Oscar winning studio Aardman may have made their name with family-friendly clay model animations Creature Comforts and Wallace & Gromit, but in more recent times, with a stable of directors under their wing, they’ve been turning out TV shows, shorts and commercials at an alarming rate. With recent successes including a BAFTA for their gritty, yet stylistic animation The Pearce Sisters, the world’s smallest stop-motion animation Dot and the world’s largest stop-motion animation Gulp, this eclectic studio is regularly turning out some of the most eye-catching, innovative animation you are likely to find online.
Peter Peake, director of Aardman’s latest attention-grabbing short film, Pythagasaurus, has been working with the studio for over 15 years with his credits including character animator on Wallace and Gromit in A Close Shave and additional animator on the Creature Comforts TV series. Whilst his latest work, including manning the helm on numerous high profile adverts (spots for Walkers, Coca Cola, and Hubba Bubba to name a few) for the studio , has done wonders in increasing the ever-expanding Aardman brand.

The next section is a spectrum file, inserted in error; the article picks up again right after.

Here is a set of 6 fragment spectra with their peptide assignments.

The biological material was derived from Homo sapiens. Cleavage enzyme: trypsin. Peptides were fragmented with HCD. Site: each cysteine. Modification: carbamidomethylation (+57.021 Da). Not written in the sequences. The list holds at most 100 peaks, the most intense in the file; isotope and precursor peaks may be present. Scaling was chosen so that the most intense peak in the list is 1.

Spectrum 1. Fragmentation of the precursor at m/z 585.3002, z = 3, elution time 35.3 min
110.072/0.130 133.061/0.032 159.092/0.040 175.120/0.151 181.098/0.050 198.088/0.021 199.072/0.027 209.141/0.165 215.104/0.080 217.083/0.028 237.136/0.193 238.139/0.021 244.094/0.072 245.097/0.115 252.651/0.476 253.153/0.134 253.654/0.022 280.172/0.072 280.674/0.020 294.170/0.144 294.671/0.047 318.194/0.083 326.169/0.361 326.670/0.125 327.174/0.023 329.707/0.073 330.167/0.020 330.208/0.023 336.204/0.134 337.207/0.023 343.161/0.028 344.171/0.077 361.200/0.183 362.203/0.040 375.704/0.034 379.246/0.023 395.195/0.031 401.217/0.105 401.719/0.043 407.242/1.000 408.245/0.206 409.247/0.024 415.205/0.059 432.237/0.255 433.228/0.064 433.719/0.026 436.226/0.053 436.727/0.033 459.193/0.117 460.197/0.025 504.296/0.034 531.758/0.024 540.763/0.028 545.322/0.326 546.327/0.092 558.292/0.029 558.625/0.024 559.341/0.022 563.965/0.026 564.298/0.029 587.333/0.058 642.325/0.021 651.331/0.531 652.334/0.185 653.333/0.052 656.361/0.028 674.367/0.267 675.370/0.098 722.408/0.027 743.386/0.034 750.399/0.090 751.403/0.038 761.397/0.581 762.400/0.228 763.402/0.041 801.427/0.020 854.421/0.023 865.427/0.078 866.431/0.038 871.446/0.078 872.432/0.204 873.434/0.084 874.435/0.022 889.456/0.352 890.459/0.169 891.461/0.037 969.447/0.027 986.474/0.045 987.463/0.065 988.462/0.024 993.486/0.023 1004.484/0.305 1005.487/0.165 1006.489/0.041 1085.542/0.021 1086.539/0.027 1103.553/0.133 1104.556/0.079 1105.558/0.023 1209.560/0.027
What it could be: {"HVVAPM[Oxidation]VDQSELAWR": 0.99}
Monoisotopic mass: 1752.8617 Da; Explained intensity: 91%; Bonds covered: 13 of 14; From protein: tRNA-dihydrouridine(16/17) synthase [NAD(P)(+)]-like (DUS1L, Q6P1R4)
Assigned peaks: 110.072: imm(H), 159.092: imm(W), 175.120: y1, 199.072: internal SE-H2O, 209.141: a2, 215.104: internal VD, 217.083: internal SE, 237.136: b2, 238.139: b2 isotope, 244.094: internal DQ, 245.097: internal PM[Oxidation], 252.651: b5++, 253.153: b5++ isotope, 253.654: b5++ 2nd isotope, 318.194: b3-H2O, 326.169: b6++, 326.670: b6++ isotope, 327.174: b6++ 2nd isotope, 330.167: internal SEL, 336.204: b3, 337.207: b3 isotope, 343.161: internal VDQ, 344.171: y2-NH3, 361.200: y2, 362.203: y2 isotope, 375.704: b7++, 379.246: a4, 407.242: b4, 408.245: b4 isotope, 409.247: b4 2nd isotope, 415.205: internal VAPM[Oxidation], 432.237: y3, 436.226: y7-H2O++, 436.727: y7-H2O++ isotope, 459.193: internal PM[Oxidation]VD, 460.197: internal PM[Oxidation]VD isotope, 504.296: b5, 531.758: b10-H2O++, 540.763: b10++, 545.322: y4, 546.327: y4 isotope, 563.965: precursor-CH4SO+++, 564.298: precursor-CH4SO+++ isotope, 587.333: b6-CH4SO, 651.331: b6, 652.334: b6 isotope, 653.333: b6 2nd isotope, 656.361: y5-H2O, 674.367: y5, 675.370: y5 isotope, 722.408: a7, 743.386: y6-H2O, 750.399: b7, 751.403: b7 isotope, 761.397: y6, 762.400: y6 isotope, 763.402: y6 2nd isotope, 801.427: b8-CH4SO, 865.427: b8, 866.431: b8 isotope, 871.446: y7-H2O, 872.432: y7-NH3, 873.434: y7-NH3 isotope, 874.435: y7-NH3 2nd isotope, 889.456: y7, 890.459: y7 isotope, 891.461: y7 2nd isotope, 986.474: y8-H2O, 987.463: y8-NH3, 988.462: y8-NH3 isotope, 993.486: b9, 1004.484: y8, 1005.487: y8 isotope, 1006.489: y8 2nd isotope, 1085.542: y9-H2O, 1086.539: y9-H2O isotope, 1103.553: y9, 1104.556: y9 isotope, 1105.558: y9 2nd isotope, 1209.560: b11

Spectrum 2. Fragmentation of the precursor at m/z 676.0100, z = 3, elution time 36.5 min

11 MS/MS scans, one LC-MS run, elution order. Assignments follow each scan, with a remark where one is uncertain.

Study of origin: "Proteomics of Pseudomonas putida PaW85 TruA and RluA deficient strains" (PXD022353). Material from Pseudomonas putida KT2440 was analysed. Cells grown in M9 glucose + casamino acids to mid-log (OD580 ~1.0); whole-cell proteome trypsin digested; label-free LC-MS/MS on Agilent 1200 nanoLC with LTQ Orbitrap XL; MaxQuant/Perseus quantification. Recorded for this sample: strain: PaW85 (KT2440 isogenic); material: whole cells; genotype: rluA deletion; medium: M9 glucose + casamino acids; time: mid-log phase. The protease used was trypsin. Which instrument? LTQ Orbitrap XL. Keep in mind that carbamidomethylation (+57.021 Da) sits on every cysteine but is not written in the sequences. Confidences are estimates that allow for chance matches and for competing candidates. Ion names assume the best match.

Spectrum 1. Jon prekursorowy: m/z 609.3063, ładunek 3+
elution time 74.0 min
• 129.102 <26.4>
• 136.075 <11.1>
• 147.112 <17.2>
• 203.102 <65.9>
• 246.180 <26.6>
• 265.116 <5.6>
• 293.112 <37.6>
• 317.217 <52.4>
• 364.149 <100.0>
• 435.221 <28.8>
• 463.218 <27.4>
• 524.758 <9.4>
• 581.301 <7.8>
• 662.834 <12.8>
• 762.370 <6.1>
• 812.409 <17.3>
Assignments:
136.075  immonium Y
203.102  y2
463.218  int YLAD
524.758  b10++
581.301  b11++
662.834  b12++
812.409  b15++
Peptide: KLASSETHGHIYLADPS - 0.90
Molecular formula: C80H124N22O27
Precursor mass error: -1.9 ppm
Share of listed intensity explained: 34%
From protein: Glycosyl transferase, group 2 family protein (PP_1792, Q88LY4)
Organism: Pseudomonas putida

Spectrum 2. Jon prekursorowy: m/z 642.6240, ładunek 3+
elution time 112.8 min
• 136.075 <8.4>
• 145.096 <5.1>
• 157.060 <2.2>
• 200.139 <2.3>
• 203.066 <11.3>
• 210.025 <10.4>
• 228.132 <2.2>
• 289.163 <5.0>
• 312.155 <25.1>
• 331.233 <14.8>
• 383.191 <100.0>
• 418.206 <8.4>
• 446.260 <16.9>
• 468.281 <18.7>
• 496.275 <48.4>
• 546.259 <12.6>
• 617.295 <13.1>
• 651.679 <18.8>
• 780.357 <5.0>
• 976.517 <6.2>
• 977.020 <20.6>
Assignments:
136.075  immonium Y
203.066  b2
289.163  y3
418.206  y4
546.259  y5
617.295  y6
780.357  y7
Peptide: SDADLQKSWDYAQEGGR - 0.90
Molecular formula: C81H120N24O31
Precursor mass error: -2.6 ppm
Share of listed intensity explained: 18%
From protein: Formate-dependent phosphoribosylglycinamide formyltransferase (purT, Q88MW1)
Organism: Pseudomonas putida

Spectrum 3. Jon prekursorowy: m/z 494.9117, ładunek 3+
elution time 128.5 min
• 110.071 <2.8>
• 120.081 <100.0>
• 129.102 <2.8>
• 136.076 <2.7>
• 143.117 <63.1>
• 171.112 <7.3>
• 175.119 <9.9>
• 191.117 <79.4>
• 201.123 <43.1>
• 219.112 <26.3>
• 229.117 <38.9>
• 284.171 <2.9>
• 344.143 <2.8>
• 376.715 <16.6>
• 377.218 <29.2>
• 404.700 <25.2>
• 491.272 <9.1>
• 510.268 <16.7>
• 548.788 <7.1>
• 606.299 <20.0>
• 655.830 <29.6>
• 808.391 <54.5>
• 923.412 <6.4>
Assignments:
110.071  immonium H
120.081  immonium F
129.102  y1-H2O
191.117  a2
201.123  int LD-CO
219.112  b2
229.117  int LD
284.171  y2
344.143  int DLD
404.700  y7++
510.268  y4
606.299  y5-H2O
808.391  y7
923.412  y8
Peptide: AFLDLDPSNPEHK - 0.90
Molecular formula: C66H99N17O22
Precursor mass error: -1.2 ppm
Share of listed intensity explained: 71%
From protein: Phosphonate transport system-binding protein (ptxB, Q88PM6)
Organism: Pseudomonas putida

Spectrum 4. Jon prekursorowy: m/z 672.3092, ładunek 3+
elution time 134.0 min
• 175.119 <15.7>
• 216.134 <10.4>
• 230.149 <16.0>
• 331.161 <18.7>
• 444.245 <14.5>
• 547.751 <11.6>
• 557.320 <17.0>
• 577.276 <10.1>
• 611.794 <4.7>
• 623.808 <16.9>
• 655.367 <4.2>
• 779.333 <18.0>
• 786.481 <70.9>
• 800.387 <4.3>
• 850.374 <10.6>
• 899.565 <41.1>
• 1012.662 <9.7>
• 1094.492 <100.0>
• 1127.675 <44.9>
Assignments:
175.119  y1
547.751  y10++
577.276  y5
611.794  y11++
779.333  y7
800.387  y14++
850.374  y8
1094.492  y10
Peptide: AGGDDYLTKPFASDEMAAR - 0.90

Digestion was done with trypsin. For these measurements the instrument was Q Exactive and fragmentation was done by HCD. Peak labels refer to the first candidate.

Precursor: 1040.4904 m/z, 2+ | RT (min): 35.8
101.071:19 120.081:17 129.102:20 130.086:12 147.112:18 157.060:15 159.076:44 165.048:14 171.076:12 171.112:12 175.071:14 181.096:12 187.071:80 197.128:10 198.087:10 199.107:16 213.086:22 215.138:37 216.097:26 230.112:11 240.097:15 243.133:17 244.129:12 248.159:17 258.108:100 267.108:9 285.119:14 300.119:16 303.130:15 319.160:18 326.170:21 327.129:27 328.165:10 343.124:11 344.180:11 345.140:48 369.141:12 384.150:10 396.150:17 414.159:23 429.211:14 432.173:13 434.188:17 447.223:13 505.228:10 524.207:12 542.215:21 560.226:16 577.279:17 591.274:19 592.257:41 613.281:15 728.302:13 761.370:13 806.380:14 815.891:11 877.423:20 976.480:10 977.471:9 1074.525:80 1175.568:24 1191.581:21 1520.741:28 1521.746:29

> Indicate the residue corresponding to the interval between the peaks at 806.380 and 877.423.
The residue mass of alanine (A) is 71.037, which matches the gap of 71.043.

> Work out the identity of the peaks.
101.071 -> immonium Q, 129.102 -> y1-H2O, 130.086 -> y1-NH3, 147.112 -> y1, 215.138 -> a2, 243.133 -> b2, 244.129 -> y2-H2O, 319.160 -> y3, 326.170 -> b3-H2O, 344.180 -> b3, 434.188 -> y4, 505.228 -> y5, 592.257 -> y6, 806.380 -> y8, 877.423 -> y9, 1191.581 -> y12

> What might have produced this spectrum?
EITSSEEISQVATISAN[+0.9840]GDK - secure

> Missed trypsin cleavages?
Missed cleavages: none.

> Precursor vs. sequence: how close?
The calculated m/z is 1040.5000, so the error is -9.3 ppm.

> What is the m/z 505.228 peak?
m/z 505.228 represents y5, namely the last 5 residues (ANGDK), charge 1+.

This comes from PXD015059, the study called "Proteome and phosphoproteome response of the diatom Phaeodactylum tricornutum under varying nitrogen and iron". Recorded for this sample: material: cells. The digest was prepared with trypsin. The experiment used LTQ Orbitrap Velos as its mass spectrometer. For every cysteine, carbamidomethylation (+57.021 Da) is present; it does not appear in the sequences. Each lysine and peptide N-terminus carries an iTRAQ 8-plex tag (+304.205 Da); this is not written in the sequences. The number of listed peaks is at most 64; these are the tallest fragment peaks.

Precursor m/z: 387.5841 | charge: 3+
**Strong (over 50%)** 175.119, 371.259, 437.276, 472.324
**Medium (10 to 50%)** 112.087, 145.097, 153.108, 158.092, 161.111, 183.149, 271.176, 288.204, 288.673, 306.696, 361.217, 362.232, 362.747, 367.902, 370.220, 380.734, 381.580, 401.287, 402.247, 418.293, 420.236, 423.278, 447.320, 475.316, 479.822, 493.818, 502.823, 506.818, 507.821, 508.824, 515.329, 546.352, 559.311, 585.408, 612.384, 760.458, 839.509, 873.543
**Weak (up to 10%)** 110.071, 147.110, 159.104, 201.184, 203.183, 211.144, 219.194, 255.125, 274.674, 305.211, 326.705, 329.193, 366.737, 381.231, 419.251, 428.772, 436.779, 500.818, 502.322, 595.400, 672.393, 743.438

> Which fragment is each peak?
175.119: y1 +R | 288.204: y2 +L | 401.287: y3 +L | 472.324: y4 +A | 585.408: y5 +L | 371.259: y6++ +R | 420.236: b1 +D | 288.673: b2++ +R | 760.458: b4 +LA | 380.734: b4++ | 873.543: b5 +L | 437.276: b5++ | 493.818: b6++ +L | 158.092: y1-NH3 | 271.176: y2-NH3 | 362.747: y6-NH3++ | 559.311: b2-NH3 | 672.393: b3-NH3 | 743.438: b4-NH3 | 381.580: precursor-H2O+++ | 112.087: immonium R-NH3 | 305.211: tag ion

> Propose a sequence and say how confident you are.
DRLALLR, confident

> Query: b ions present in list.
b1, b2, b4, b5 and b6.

Brimming with fun, the narrative of Pythagasaurus tells that age old story of early man, the sudden appearance of a mysterious volcano and a maths loving dinosaur and Peake’s film has all the usual trademarks of an Aardman animation. Visually stunning, this is an animation full of carefully considered character design, meticulously detailed landscapes and stylistic flourishes that leave you in no doubt about the quality of craftsmanship involved in its production. However, where Pythagasaurus really stands out is with its own quirky brand of humour. Where Aardman usually aims its comedy at pleasing the whole family, this prehistoric tale targets its laughs at the more mature viewer. With talking dinosaurs and maths equations at its core, you would be forgiven for mistaking Peake’s film as an educational children’s animation, but Pythagasaurus soon reveals itself to be an altogether different beast. Featuring the vocal talents of British comedians Bill Bailey, Martin Trenaman and Simon Greenall and including the occasional bloody death and casual profanity, this latest animation from Aardman feels more like Ice Age if it was made by the Family Guy team.